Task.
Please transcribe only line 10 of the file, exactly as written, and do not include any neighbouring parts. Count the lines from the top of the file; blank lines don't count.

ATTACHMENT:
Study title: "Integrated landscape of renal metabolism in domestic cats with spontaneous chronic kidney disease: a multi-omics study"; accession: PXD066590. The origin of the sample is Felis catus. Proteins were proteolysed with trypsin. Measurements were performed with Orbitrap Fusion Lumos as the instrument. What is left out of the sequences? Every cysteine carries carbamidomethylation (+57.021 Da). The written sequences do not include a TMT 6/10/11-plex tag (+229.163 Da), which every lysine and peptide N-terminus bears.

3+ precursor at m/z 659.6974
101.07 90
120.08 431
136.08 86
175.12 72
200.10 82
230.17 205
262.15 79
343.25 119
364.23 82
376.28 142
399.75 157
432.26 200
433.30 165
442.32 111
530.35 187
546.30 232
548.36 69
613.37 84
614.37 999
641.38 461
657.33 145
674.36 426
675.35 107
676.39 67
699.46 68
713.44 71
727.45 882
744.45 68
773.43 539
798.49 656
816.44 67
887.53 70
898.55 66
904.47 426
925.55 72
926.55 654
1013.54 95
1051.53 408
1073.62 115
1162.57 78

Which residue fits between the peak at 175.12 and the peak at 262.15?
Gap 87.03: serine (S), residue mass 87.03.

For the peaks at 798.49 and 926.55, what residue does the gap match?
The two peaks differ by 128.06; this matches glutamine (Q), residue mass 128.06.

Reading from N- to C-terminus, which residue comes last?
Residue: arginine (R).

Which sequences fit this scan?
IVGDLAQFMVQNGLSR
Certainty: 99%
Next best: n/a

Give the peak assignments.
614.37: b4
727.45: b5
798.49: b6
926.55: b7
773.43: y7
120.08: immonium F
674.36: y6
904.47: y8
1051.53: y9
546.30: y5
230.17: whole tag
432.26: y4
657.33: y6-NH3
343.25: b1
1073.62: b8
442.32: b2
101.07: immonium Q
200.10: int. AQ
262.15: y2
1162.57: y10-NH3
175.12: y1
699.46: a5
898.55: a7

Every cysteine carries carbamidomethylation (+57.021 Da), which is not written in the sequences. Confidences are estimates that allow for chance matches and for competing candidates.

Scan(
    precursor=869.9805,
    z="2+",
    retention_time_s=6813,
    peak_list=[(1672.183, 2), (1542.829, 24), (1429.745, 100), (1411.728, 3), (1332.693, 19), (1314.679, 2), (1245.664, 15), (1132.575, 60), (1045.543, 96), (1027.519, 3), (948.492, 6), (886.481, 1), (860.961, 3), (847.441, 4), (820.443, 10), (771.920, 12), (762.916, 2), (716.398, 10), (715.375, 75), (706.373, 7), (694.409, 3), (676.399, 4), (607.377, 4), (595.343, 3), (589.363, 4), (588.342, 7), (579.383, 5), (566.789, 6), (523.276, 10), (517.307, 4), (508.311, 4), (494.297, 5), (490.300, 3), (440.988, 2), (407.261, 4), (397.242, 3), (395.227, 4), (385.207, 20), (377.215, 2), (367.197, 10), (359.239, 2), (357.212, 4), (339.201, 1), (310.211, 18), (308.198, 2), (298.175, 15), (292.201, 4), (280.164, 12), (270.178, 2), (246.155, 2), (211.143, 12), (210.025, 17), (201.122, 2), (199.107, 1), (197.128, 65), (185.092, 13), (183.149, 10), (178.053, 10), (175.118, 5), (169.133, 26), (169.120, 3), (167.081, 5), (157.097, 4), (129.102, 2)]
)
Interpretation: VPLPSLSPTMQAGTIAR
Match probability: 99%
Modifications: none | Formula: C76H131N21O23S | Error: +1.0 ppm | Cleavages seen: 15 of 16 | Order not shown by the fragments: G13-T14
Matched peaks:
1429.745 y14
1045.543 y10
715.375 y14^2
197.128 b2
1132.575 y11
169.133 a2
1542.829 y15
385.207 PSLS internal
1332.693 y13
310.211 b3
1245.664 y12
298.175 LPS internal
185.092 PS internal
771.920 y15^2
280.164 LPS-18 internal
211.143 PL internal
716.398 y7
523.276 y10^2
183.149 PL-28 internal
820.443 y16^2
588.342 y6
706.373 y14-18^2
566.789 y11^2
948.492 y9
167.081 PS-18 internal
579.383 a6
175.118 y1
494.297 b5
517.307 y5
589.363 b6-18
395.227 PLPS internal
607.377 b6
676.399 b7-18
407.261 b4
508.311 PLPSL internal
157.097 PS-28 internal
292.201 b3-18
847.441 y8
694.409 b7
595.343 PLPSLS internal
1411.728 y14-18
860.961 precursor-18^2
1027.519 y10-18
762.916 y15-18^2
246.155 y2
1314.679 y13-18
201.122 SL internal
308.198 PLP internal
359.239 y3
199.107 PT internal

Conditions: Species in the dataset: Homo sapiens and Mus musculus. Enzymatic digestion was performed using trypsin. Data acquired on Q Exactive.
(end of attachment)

343.25 119